Insurers are not done with the hard market as the industry tries to stay on top of inflation

By Bernice Han

The economic clouds are shifting, but for Australian general insurers the turbulence of the past few years has placed the inflation dragon front and centre.

The air had barely cleared from the 2019/20 Black Summer bushfires when the covid pandemic broke out in March 2020, leading to economy-wide supply chain pressures that have only become more acute for the industry after last year’s catastrophic floods.

Led by IAG and Suncorp, the insurers have delivered strong headline earnings on the back of hefty premium increases in response to rising operating costs in the year to June 30.

A timely recovery in investment income helped too, lifting the industry’s net profit after tax fivefold to $4.6 billion for the 12 months to June 30 from a year earlier. Australian Prudential Regulation Authority (APRA) data also shows investment income rebounding to $3 billion from a year-earlier $2.8 billion deficit.

The industry still made an underwriting profit, about $5.7 billion, but in the prior 12-month period the insurers made more: $6.08 billion. APRA says the 6% decline in underwriting earnings was caused by a significant rise in net incurred claims as reinsurance revenue fell across almost all lines of business.

Net incurred claims blew out to $30.3 billion from $26.1 billion while reinsurance recoveries revenue declined to $10.37 billion from $16.17 billion.

Scott Collings, the Managing Director at actuarial and insurance consultancy Finity, says insurers have made “strong premium rate increases across the board but are still chasing the tail with inflation because it keeps staying ahead of them”.

“In many cases it’s double-digit increases, particularly in home and motor,” he tells Insurance News. “The industry has made solid progress but they’re fighting an uphill battle against inflation.”

KPMG Partner Scott Guse says the weaker underwriting results “are a little surprising” given all the rate increases that have been pushed through.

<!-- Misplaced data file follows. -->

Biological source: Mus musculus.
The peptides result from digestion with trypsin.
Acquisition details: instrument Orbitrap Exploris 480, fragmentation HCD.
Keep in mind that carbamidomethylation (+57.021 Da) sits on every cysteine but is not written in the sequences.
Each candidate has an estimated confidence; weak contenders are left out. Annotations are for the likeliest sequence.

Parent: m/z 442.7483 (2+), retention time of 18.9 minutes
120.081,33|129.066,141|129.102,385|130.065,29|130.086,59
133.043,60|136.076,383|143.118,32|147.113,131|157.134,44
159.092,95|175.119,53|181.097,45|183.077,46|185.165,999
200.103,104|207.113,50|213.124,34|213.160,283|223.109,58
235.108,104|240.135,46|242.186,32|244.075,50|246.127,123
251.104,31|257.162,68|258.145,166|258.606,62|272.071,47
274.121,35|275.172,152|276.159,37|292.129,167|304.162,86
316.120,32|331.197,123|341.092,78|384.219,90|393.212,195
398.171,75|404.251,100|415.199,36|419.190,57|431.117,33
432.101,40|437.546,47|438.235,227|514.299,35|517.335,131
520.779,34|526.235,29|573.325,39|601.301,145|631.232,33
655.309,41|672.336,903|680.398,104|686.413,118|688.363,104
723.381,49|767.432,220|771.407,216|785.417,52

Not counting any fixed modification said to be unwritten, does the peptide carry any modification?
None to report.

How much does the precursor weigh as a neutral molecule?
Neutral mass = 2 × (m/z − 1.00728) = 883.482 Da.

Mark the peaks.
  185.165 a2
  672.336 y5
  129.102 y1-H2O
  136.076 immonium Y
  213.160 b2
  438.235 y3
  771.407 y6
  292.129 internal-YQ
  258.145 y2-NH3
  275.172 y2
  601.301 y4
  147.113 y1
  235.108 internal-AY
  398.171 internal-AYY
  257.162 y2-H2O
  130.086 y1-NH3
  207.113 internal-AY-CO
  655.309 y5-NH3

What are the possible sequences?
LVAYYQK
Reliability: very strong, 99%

He says the continuing deficit for home insurance is “concerning”. The industry’s home underwriting loss worsened slightly to $205 million from $199 million.

“Home is 20% of the industry’s premium, so it needs to be a profitable portfolio for insurers to thrive,” Mr Guse tells Insurance News. “Hopefully the weather cycle that we are heading into will help return the sector to profitability.”

Even if Mother Nature is kinder than expected, the insurers have warned that more rate increases are necessary because they are expecting to pay more for catastrophe reinsurance programs. The cause: changes in global climate patterns leading to more frequent and destructive weather events. Reinsurers continued to jack up prices for Australian clients this year after 2022’s run of La Nina-linked flood catastrophes.

IAG Chief Executive Nick Hawkins says the group’s reinsurance cost has gone up substantially over the past six to seven years. Around 13% of every dollar of premium collected in 2016 went towards covering reinsurance and perils allowance. And for this financial year it should be around 20%.

“I expect to see this continuing trend of increasing costs of reinsurance and perils as part of how we’re running our business,” Mr Hawkins told an earnings call after IAG released its full-year results.

Net profit after tax more than doubled to $832 million from $347 million, benefitting also from a post-tax business interruption release of $392 million.

Insurance profit rose 37% to $803 million, and gross written premium (GWP) gained 10.6% to $14.7 billion. However underwriting profit weakened to $532 million from $824 million.

IAG also paid out about $10.2 billion in claims, up 20% from a year earlier. Its net claims expense worsened to $5.86 billion from $5.21 billion, and reinsurance expense also increased, to $5.51 billion from $5.06 billion.

Net perils claims cost reached nearly $1.21 billion, exceeding IAG’s allowance of $909 million. While Australia had a relatively benign 12 months, New Zealand’s twin summer disasters – the Auckland flooding event in January and Cyclone Gabrielle in February – led to net costs of $284 million.

“In New Zealand we had two enormous events that are well beyond any of our expectations in January and February,” Mr Hawkins said. “Reinsurers are paying a lot more attention to New Zealand because of the significant events that have occurred and that will be reflected in pricing.”

For this financial year IAG has increased its overall natural perils allowance by $238 million or 26% to $1.147 billion.

Suncorp’s full-year earnings rose, but the insurer also felt the sting of elevated natural catastrophe claims.

Group net profit after tax increased 68.6% to $1.14 billion and net profit at its Insurance Australia division more than quadrupled to $755 million, while gross written premium gained 10.6% to $10.2 billion on rate rises.